The ability to exert pressure on the defense from different spots on the court opens up all sorts of passing actions. Atlanta’s’ offense involves a lot of movement, screens and cuts, but cannot work if its front court players lack quick decision making and a deft passing touch. Budenholzer can trust Millsap to make the correct decisions by either kicking the ball out to Korver for three on a fade or a bounce pass to a cutting Bazemore for an easy bucket.
Millsap currently averages 3.4 assists per game, third among power forwards, with an assist-to-turnover ratio that ranks third at his position at 1.51 — behind only Green and Griffin.
Here you can see Millsap’s ability to thread the Needle
Milsap’s ability to handle the ball full court is shown here.
Milsap also has the sense and feel for the game to know where his teammates are, like here where he read that the defense caved in therefore leaving Korver open in the corner.
For all the sophistication and growth Millsap has shown on the offensive end, he’s never lost touch with the blue collar work ethic on defense.
The 10-year veteran has the ability to impact the defensive side of the floor like very few can dream of. Despite being overshadowed by bigger names in the league, Millsap’s heart and tenacity make up for his lack of size. If you ever tune into a Hawks game, you’ll see Millsap sacrificing his body to take charges, swiping the ball away from opponents for a steal or out-battling bigger opponents for a rebound.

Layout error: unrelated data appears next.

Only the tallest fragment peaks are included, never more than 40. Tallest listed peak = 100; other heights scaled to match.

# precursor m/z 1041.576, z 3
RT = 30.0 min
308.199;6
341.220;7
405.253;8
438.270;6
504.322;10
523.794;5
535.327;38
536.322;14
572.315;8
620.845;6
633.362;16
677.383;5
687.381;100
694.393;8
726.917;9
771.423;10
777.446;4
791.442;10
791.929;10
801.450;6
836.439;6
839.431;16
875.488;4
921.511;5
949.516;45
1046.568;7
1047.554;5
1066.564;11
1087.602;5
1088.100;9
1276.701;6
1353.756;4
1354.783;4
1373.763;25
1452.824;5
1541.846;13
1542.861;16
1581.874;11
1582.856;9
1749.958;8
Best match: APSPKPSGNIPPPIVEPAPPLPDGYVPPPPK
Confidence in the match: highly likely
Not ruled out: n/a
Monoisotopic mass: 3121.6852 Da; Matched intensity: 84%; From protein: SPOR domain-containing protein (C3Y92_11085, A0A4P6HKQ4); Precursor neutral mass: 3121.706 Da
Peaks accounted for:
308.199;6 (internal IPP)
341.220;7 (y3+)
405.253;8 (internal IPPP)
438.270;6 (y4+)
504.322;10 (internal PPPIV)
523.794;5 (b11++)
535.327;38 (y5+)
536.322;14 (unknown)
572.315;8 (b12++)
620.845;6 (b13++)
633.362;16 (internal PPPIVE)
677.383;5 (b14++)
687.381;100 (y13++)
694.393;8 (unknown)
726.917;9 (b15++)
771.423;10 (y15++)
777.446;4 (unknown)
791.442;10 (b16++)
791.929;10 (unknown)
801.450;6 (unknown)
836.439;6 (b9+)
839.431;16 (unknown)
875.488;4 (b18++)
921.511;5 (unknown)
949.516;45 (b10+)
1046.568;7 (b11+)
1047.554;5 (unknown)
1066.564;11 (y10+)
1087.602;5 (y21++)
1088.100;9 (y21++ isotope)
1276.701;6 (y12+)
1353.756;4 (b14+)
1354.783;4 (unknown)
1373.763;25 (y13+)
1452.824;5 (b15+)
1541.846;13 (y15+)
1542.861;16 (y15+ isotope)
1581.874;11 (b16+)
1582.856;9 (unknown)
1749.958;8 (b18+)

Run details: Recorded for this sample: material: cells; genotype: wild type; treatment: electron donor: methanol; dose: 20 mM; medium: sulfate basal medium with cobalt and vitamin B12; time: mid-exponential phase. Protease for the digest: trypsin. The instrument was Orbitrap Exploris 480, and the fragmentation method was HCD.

Millsap shows his ability to move his feet by cutting off Rudy gay and swiping the ball from him for a steal.
Even though Budenholzer’s defensive scheme is very effective, Teague and Korver are not — by any stretch of the imagination — elite defenders individually. This puts pressure on Millsap and Al Horford to communicate the right reads and adjust when there is a breakdown. Millsap thrives in that type of setting, knowing he has the ability to switch onto a guard and bother the penetration or contest a jump shot. The duo displays great chemistry when switching defensive assignments, alternating between blowing up schemes at the point of attack and operating as the last line of defense.
Amazing play here as Millsap guards the perimeter, cuts off a backdoor pass and finally slides over to block a shot attempt from Dwight Howard.
Millsap reads Manu’s attempt to pass to Duncan, which he cuts off, then switches over to Boris Diaw .
As you can see, Millsap possesses a high motor on the defense side of the ball. But more importantly, his high basketball IQ merges — to borrow from the great John Wooden — activity and achievement. More times than not, Millsap is in the right place at the right time, changing the outcome of many games.
Millsap’s 2.53 defensive real plus minus (ranked 10th among power forwards) and 1.7 defensive win shares (ranked 10th overall) are clear indicators of his effectiveness. Currently, Millsap is ranked 15th in steals per game with 1.78 (first among Power Forward) and tied for seventh in rebounds per game at his position with 8.8.
As the league has grown more specialized to maximize efficiency, malleable power forwards have become as important as ever. In Atlanta, Millsap is now allowed to do what he does best — which is, well, everything.